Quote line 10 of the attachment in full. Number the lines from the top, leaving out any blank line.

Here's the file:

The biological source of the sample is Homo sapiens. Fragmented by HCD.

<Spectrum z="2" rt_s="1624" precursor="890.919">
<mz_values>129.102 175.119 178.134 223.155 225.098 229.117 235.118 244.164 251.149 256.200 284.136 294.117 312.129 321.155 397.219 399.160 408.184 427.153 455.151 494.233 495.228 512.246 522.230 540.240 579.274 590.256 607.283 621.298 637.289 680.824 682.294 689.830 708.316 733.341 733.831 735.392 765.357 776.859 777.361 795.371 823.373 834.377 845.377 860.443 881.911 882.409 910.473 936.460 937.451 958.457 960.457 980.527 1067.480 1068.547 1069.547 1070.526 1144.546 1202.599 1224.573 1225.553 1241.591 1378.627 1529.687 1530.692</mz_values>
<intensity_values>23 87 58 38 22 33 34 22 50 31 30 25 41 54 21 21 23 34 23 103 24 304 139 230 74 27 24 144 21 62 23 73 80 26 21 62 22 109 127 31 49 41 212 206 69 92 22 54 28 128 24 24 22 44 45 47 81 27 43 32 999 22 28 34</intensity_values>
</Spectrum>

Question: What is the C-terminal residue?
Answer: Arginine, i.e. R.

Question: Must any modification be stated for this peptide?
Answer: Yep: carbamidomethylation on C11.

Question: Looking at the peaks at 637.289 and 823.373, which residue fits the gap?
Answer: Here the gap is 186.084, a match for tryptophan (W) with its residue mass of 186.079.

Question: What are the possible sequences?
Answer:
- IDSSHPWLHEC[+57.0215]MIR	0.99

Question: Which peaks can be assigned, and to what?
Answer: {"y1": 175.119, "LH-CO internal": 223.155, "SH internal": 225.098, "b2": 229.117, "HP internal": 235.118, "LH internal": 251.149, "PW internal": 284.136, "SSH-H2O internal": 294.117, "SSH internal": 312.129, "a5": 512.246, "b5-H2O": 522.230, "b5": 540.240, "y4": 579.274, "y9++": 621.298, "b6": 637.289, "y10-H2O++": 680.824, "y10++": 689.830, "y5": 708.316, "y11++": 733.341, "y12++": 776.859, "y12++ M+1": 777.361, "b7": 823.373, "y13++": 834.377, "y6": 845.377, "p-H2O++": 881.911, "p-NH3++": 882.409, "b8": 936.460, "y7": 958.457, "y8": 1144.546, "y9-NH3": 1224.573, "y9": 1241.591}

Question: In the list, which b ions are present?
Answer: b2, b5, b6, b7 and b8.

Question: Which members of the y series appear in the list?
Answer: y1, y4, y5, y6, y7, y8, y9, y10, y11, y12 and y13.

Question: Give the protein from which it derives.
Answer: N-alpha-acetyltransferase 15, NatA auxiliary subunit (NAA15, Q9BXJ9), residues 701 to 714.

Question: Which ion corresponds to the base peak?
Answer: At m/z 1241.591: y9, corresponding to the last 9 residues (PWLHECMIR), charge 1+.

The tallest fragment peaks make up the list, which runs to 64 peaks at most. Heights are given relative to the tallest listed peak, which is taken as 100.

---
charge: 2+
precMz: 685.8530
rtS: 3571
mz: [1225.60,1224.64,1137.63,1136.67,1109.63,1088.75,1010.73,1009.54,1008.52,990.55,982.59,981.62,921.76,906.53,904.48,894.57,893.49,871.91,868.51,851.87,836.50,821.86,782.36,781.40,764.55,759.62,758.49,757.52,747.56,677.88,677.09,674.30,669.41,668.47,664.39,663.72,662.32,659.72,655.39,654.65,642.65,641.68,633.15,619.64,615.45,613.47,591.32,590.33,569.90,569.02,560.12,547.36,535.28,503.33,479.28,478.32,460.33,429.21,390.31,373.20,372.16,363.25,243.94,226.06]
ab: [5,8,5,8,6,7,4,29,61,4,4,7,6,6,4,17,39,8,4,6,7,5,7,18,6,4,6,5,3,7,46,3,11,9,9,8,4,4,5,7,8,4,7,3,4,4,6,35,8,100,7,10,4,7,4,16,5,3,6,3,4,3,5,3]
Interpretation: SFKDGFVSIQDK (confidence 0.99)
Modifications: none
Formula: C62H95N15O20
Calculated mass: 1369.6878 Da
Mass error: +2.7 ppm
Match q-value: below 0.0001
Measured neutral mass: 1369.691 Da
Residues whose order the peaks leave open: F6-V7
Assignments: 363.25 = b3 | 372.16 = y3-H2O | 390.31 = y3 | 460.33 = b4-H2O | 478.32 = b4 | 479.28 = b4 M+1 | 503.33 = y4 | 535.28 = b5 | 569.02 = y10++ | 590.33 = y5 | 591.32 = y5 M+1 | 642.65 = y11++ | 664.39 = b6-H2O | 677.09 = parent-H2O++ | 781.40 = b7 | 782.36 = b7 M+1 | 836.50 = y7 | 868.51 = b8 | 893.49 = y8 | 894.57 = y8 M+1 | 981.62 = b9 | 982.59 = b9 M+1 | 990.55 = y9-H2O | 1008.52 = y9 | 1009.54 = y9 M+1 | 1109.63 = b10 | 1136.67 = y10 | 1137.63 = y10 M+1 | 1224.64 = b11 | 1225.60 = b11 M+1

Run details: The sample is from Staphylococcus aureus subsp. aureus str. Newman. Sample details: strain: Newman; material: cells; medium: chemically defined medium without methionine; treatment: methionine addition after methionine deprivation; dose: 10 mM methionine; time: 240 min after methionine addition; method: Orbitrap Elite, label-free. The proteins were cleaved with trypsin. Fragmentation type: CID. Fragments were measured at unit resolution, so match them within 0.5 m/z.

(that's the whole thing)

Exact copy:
Question: Looking at the peaks at 637.289 and 823.373, which residue fits the gap?